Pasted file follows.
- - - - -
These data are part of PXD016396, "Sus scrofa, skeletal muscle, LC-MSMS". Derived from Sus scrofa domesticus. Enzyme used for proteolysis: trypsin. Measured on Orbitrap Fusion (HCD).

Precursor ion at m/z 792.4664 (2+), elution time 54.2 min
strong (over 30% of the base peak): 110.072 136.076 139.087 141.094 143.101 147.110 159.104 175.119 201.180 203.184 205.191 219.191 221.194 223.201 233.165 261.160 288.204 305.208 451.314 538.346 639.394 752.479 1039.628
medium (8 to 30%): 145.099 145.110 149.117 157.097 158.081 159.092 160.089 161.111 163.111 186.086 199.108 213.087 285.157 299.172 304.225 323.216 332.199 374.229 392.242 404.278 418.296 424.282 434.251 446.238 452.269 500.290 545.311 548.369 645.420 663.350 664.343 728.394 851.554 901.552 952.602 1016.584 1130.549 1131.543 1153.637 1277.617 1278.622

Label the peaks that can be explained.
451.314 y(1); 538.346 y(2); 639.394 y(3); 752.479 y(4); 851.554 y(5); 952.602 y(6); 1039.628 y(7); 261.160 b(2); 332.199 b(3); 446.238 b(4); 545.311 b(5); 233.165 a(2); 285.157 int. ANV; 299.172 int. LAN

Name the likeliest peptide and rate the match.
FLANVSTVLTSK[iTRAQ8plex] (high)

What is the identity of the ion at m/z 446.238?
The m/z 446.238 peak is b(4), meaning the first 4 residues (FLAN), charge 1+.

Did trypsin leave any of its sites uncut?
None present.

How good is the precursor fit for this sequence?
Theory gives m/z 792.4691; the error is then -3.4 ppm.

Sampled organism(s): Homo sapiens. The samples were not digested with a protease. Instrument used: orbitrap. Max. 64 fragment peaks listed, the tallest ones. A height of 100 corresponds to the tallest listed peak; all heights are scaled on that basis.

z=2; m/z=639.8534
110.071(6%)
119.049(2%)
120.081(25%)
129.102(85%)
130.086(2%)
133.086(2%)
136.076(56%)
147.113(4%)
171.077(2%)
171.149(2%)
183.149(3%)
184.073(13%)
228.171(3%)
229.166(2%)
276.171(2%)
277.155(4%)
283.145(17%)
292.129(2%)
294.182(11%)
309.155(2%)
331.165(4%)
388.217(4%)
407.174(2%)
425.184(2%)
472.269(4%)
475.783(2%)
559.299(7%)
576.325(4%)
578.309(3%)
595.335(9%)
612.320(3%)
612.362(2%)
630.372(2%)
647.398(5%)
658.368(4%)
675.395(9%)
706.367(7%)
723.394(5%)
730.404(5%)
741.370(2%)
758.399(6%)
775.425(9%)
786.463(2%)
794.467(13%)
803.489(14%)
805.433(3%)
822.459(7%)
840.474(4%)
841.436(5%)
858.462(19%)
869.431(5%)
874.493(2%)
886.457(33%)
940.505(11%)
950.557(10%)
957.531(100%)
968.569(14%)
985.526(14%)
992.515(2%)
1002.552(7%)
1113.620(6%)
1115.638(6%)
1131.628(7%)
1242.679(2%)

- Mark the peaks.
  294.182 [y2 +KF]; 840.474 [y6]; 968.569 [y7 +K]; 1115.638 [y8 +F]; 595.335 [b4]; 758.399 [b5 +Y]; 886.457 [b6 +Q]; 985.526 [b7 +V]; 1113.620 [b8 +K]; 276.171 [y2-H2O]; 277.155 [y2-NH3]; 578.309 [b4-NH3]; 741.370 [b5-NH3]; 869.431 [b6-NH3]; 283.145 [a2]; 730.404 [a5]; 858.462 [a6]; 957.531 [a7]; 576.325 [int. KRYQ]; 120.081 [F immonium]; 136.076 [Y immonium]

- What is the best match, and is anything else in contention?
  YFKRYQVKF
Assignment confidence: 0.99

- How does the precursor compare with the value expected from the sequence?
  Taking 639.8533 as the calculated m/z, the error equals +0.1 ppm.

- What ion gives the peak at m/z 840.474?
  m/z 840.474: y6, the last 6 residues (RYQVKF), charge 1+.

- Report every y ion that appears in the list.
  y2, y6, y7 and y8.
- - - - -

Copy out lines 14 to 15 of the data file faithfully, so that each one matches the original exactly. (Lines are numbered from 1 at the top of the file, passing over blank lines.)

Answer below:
Theory gives m/z 792.4691; the error is then -3.4 ppm.

Sampled organism(s): Homo sapiens. The samples were not digested with a protease. Instrument used: orbitrap. Max. 64 fragment peaks listed, the tallest ones. A height of 100 corresponds to the tallest listed peak; all heights are scaled on that basis.